نتیجه گیری انگلیسی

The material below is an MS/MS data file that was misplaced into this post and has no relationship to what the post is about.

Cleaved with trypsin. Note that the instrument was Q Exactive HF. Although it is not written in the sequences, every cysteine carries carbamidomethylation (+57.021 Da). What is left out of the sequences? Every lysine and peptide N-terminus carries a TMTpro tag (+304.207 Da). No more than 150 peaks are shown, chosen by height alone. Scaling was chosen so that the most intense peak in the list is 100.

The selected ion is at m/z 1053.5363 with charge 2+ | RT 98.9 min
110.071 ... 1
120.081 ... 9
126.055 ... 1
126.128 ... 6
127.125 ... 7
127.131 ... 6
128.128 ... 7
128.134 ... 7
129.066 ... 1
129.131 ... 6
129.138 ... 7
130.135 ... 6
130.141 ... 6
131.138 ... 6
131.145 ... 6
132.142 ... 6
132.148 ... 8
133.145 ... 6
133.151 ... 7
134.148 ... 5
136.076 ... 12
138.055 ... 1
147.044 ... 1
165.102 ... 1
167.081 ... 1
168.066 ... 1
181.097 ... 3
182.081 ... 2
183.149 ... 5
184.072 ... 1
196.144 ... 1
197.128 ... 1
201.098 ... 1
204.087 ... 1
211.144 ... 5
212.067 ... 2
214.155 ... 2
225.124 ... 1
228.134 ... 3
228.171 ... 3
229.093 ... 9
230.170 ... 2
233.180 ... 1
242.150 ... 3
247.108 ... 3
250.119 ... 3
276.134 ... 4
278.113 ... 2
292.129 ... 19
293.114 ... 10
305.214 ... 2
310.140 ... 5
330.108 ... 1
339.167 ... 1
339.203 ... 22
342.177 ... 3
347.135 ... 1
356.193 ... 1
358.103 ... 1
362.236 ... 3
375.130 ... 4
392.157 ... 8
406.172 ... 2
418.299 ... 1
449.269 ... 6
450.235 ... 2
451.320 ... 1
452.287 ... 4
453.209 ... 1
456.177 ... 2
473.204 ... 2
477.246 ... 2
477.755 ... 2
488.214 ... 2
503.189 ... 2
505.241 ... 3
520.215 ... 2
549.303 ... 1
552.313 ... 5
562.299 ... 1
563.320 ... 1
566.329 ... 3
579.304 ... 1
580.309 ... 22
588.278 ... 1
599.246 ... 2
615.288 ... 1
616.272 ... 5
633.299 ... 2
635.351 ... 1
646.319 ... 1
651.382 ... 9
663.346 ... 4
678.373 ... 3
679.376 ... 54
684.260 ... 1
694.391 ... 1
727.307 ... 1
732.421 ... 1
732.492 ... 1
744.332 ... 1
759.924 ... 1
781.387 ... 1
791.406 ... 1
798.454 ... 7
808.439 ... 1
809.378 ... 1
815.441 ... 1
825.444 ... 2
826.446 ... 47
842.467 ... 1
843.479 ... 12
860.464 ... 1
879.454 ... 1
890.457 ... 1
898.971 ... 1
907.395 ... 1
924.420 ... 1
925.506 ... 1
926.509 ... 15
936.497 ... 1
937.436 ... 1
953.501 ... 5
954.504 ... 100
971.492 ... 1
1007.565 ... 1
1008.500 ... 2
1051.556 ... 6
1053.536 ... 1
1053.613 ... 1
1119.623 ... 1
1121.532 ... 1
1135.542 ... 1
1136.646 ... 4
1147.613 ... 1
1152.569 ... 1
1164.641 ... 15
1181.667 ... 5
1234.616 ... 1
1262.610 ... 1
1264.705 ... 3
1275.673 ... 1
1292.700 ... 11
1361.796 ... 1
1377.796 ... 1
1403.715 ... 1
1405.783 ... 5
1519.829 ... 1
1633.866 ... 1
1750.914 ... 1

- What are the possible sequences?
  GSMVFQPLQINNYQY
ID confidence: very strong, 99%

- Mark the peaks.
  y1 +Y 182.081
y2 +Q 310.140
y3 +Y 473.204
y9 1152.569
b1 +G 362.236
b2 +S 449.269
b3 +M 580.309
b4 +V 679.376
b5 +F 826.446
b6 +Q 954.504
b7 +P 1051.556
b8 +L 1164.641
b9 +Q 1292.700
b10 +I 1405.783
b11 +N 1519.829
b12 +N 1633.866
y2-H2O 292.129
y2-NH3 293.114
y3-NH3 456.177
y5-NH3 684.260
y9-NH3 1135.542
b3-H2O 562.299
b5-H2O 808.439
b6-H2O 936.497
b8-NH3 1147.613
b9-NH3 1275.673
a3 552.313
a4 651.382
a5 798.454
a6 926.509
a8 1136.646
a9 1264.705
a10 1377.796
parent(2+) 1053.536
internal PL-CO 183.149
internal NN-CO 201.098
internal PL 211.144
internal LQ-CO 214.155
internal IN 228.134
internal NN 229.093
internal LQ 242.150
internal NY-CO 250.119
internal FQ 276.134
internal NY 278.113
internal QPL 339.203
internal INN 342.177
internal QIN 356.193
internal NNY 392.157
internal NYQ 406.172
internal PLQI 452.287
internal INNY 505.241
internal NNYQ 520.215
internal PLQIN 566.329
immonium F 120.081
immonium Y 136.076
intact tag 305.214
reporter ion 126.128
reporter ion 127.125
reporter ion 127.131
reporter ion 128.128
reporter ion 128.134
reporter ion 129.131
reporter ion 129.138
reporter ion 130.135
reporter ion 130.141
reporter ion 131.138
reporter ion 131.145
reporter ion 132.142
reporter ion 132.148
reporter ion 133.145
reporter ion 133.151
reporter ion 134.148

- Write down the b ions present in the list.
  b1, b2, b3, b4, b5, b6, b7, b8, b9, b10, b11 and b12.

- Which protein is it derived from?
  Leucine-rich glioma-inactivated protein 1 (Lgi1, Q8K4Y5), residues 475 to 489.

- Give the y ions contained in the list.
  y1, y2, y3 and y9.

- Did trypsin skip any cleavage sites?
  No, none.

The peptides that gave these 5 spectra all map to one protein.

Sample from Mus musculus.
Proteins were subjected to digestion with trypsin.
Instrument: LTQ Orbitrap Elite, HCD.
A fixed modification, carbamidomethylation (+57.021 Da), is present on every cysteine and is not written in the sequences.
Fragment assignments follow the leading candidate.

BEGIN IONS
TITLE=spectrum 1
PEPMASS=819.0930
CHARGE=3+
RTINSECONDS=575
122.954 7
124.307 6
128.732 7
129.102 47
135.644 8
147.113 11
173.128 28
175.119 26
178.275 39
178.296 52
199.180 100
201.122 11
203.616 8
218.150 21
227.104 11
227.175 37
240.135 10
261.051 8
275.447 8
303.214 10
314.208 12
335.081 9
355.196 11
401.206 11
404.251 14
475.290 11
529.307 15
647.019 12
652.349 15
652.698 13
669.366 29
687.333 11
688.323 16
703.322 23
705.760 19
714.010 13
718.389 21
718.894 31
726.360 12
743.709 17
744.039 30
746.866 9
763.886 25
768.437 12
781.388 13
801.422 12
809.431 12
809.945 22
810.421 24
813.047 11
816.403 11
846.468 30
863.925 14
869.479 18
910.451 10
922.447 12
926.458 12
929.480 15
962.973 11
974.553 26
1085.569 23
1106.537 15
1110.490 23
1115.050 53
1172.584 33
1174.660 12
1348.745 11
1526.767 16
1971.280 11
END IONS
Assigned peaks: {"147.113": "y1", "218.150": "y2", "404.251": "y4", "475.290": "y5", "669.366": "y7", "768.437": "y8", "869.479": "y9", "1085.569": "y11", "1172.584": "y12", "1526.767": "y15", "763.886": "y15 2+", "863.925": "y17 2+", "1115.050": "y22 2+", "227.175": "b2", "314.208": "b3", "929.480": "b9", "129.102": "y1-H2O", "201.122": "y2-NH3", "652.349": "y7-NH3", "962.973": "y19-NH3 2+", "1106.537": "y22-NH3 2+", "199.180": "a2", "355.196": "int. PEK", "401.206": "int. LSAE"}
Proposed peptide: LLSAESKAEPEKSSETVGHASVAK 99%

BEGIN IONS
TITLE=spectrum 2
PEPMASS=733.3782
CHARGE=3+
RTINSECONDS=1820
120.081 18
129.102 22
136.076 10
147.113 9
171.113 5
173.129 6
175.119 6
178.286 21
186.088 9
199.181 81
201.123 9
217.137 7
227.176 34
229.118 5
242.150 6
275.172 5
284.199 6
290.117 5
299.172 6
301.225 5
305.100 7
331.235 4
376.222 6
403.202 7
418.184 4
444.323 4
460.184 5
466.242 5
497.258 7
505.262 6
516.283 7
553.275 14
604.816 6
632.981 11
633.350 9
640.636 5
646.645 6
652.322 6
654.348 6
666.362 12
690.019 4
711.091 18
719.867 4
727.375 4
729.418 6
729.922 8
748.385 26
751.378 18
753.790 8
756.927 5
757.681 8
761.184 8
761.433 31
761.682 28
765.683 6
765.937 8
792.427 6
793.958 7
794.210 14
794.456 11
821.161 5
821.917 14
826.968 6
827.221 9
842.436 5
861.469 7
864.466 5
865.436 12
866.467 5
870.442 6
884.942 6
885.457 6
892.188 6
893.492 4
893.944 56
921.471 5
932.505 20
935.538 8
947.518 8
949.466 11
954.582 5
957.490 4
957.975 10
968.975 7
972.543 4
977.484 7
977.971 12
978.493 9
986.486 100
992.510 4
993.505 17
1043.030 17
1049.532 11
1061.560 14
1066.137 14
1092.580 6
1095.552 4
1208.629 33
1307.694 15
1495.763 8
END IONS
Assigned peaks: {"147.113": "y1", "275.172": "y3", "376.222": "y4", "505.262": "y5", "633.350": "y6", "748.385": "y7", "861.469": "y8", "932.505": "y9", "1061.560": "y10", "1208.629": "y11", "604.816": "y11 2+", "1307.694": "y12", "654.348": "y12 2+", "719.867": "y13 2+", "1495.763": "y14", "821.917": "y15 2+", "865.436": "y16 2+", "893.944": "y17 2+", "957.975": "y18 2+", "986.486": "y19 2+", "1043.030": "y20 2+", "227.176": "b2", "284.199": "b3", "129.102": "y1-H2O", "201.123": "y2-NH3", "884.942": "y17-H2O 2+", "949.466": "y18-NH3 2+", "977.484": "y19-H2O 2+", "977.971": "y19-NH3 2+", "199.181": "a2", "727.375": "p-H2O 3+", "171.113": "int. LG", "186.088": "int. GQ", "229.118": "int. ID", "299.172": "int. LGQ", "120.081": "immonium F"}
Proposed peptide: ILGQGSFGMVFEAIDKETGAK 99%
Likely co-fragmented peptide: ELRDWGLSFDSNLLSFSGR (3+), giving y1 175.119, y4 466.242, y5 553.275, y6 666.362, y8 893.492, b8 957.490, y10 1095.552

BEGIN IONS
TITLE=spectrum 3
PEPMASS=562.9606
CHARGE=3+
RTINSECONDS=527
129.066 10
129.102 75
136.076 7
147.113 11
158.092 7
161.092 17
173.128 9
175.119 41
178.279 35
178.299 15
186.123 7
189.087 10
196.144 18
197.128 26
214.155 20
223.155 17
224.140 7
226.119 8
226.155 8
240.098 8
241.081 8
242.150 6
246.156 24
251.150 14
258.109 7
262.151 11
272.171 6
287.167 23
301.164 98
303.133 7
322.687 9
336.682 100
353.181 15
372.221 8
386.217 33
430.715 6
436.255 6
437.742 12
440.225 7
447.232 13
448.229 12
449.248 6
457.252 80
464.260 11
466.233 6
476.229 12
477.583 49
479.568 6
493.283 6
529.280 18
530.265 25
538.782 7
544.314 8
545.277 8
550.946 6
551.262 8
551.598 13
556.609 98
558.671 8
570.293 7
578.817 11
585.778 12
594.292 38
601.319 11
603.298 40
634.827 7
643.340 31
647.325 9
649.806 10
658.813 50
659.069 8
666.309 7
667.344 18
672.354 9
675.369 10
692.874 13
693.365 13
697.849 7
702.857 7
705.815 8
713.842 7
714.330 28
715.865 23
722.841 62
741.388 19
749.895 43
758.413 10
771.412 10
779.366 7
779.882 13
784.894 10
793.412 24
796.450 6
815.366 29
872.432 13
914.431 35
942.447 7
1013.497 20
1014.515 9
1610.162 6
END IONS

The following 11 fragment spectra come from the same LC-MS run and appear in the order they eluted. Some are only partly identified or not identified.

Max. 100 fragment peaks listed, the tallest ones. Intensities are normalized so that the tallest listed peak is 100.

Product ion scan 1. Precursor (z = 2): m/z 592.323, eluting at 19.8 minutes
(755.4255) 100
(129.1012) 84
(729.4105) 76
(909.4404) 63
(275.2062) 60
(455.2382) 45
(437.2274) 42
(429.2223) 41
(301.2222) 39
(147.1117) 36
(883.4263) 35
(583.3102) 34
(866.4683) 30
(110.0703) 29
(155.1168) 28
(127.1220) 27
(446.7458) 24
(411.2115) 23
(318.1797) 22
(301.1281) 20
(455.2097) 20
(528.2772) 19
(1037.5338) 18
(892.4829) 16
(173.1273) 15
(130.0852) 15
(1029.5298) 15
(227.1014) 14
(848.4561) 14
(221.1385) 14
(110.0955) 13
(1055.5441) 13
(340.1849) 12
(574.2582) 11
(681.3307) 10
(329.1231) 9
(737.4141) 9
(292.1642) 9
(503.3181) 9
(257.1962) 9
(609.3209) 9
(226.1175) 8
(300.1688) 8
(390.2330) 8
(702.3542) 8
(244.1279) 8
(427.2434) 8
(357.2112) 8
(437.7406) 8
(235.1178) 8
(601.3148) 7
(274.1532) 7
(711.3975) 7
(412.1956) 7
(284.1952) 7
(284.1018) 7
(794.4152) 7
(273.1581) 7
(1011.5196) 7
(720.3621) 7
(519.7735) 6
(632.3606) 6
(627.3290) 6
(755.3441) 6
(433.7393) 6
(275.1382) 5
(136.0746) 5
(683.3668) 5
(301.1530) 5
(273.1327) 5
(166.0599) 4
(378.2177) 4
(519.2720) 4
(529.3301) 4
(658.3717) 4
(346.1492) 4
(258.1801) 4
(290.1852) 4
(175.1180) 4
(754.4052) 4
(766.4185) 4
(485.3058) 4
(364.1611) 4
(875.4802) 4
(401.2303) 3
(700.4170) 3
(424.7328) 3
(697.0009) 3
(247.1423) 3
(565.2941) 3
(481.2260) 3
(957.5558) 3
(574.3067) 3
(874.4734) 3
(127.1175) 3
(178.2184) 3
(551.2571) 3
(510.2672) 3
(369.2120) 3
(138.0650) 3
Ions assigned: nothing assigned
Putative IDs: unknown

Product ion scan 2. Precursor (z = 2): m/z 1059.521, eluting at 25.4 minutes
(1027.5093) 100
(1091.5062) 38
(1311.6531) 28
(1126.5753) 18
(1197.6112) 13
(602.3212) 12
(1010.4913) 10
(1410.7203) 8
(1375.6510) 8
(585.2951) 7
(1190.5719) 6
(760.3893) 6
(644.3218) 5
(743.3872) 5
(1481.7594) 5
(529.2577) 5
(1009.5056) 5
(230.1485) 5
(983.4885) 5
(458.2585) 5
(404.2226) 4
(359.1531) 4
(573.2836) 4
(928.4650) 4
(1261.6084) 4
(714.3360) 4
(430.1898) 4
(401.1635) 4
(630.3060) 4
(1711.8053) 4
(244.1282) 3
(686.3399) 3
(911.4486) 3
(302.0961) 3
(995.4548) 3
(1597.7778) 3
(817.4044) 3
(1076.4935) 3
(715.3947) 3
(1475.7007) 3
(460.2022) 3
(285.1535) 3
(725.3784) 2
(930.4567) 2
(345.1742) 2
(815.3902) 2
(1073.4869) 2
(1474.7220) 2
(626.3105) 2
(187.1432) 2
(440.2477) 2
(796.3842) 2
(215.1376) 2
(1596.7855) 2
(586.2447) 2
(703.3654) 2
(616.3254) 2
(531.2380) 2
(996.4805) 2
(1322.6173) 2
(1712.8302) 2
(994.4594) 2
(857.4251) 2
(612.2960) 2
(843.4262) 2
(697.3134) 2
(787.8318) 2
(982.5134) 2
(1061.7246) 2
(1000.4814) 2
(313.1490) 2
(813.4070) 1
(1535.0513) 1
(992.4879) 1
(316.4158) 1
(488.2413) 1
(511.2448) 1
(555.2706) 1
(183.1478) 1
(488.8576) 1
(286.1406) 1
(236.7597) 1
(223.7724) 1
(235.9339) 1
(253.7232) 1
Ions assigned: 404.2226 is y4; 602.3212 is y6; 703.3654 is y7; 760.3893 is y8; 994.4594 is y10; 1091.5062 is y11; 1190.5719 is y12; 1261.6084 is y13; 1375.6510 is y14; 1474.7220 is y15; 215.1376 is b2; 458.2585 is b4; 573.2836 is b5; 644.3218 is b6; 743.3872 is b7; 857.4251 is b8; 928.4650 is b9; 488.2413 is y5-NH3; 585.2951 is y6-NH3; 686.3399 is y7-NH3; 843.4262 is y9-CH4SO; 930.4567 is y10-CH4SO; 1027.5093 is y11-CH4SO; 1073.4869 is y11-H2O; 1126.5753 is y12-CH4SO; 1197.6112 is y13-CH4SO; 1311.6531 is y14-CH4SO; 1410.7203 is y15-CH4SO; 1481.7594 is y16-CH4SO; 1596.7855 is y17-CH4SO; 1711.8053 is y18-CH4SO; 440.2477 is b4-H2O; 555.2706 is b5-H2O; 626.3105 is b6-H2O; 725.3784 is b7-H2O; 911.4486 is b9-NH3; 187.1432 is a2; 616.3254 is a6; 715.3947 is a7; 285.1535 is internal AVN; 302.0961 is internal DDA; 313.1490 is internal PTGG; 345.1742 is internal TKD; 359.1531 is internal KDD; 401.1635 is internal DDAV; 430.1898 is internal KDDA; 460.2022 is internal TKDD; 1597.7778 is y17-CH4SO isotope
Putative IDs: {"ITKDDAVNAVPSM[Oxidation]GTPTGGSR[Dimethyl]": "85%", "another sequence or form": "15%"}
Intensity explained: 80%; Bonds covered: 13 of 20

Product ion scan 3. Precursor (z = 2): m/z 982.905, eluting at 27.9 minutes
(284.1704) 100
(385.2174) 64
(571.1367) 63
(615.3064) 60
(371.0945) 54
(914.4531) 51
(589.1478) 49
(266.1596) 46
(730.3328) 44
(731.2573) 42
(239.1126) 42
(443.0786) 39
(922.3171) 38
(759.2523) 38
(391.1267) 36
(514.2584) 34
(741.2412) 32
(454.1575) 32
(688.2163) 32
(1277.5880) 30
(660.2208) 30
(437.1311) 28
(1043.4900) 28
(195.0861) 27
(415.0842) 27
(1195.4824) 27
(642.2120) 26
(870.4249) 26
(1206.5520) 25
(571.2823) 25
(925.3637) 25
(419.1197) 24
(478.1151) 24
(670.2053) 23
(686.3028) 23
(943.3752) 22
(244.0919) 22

In this paper we have assessed fiscal forecasting in 15 EU countries by looking at budgetary projections contained in EDP notifications—a previously unexploited source with important advantages over alternatives. For the ratio of the general government budget balance to GDP, we have documented the statistical properties of forecast errors and performed a panel data analysis of their potential determinants, considering a wide set of economic, political and institutional variables. Budget balance forecast errors respond to growth surprises due to the operation of automatic stabilisers, and tend to be positive (i.e. with outcomes better than projections) when fiscal governance takes the commitment or mixed forms. A higher coverage and strength of national-level expenditure rules are likewise associated to more prudent forecasts. Opportunistic considerations also exert an impact on forecast errors: upcoming elections are associated to forecasts that turn too rosy, especially when the ensuing outcomes are reported by the former opposition. Analysing forecast errors before and after the SGP has come into force reveals that, interestingly, opportunistic political motivations and fiscal institutions only prove significant in the latter subsample. Finally, the coalition or minority nature of a government, its partisanship, the output gap estimates at the time of forecasting and the reliance on national-level deficit or debt rules all fail to exert any significant influence. We have also worked with budget balance forecast errors using data collected from national draft budgets. Despite some minor nuances, the main results are rather robust, which suggests that modelling the forecast errors using data from EDP notifications appears to be a good proxy for modelling with data from national draft budgets. The whole of our analysis suggests that the influence of political and institutional variables on fiscal forecasting strongly increases with the public visibility and policy relevance of such forecasts. A clear illustration is provided by the contrasting results in the subsamples before and after the coming into force of the SGP. The higher the profile of forecasts, the stronger the political pressures are likely to become, and the greater the importance of sound fiscal rules and institutions in delivering a prudent assessment of the fiscal outlook.